Hungary has recently seen claims brought against it by a Belgian investor for breaches of the Energy Charter Treaty (ECT) dismissed in the case of Electrabel S.A. v the Republic of Hungary (ICSID Case No. Arb/07/19).
The tribunal clarified the relationship between EU law and the ECT with respect to States having ratified the ECT prior to acceding to the EU. In intra-EU disputes involving recently acceded member states, EU law will prevail over the ECT where there are material inconsistencies between the two bodies of law.
Electrabel S.A., a Belgian company, recently brought a case against Hungary for breaches of the ECT following Hungary’s pricing regime changes and its decision to terminate a power purchase agreement with Electrabel’s Hungarian subsidiary, Dunamenti Erómú. The agreement had been terminated following an EU Commission decision dated 4 June 2008 that such power purchase agreements constituted unlawful state aid. The tribunal ultimately dismissed all claims, save one relating to a breach of the fair and equitable treatment standard, judgment on which has been postponed until 2015.
In the process, interesting questions of jurisdiction and applicable law were raised. These issues are addressed in this update.
Both parties agreed that the tribunal had jurisdiction to oversee the dispute. The tribunal was nevertheless required to address the EU Commission’s jurisdictional objections which it submitted by way of amicus curiae brief. The EU Commission contended that the claims brought amounted to a challenge of an EU decision of the 4 June 2008 and therefore fell within the exclusive jurisdiction of the EU courts.
The tribunal was also required to determine the applicable law to the dispute and in doing so examined the hierarchy which applies between EU law and the ECT where there are material inconsistencies between the two.
Jurisdiction of the Tribunal
The tribunal dismissed the EU Commission’s jurisdictional submission that questions of interpretation of EU law fell exclusively under the jurisdiction of EU courts.
It concurred that EU Member States had agreed to submit questions of interpretation of EU law to the European Court of Justice (ECJ), now the CJEU. This, however, was not relevant to the case at hand as the claim was brought for a breach of the ECT not of EU law. In any event, the tribunal rejected the submission that the ECJ had sole jurisdiction to hear cases involving EU law. International courts and tribunals other than the ECJ regularly interpret and apply EU law, such as the International Court of Justice (ICJ) or tribunals hearing claims involving non-EU Member States which raise questions of EU Law. Furthermore, it added that, by becoming a party to the ECT itself, the EU had agreed itself to the submission of disputes arising under the ECT to arbitration.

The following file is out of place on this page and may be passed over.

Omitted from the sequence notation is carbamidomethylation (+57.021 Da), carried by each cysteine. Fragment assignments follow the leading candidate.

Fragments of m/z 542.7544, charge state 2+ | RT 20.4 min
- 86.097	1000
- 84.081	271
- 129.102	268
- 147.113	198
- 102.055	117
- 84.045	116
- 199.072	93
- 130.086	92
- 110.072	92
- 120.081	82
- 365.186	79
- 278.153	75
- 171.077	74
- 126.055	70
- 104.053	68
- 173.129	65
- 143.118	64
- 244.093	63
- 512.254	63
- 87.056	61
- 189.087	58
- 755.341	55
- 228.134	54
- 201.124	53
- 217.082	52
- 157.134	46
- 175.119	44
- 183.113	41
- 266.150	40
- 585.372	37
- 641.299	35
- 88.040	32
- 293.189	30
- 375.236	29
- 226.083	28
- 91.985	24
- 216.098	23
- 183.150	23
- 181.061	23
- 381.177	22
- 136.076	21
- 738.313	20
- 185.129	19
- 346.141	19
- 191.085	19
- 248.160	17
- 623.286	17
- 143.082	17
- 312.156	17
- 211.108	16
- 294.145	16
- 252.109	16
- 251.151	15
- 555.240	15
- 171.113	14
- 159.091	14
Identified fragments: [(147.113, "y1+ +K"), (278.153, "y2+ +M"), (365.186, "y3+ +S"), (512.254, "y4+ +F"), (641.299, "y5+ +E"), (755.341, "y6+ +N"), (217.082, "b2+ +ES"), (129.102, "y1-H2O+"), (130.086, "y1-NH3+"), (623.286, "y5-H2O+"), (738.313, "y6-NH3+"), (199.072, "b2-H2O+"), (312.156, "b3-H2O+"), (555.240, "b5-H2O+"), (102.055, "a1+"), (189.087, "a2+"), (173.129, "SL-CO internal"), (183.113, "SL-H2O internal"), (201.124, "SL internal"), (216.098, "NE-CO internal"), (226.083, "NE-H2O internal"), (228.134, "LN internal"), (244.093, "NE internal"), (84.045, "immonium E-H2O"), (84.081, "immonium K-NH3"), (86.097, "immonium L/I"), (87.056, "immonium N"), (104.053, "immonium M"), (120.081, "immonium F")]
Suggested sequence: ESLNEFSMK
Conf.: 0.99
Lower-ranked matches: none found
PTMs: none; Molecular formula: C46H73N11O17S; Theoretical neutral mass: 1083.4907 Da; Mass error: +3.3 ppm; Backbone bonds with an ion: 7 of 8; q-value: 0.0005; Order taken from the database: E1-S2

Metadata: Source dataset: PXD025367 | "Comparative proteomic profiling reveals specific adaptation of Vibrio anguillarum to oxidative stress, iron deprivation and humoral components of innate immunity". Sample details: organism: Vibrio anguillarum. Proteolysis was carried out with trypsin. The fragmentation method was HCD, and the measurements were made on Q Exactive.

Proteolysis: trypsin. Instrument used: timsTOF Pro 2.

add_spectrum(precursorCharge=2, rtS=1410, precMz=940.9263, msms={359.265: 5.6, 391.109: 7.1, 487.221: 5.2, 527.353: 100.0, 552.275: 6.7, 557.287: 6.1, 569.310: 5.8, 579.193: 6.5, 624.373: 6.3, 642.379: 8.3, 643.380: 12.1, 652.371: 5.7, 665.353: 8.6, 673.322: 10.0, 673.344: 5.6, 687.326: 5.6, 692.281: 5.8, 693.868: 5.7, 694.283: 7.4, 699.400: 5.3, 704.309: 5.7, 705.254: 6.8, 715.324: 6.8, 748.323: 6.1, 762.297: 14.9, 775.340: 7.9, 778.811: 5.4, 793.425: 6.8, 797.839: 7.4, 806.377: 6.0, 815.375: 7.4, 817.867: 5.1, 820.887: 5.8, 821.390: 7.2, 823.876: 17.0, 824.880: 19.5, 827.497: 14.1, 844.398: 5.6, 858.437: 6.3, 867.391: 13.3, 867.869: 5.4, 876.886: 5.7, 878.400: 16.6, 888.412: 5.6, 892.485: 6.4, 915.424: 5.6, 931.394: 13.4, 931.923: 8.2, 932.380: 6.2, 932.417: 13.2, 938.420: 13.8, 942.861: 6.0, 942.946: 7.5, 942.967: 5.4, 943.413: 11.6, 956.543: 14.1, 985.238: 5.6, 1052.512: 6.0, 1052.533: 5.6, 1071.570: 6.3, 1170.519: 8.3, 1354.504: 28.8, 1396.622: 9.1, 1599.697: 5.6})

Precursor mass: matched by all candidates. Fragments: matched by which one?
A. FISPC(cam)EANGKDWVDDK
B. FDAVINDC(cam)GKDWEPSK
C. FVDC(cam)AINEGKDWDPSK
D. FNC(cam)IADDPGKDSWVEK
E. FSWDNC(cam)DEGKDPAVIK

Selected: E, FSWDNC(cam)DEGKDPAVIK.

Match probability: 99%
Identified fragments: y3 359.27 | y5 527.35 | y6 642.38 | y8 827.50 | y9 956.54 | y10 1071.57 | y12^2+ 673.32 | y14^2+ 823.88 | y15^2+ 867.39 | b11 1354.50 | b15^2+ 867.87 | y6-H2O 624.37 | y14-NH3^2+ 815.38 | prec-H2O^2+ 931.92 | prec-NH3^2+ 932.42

The tribunal found that, in accordance with the provisions of Article 26 of the ECT and Article 42 of the ICSID Convention, the applicable law was that of the ECT and applicable rules and principles of international law. It held that this encompassed EU law, which formed not only part of EU member states’ national law but also of international law.
Hierarchy of Law
Although it denied the existence of a general principle of international law compelling the harmonious interpretation of different treaties, the tribunal found that the ECT and EU law were regimes that could and should be harmoniously interpreted in this case.
The tribunal nevertheless went on to examine (obiter) what the position would be were there to be an inconsistency. It concluded that the position would be different where an investor-State dispute arises between one EU member state and one non-EU member state (extra-EU), on the one hand, and where it arises between two EU member states (intra-EU), on the other.
The tribunal held that, where a treaty was entered into between a non-EU member state and an EU member state before the EU member state’s accession to the EU, the provision of the earlier treaty would prevail. It reached this conclusion on the basis of Article 307 of the EC Treaty. This provides that the rights and obligations which arise from agreements entered into by EU member states and third countries prior to 1 January 1958 or, for acceding states, before the date of their accession, will not be affected by the entry into force of the EC Treaty.
However, where a treaty was entered into between two EU member states before one of them acceded to the EU, the provision of the later treaty (the EC Treaty in this case) would prevail. In reaching its conclusion, the tribunal relied on the principle of pacta sunt servanda contained in Article 30 of the Vienna Convention on the Law of Treaties 1969, which provides that, where subsequent treaties are entered into which relate to the same subject matter and the provisions of these are found to be incompatible, the provisions of the later treaty will prevail.
Maguelonne de Brugiere, Associate, Herbert Smith Freehills LLP, London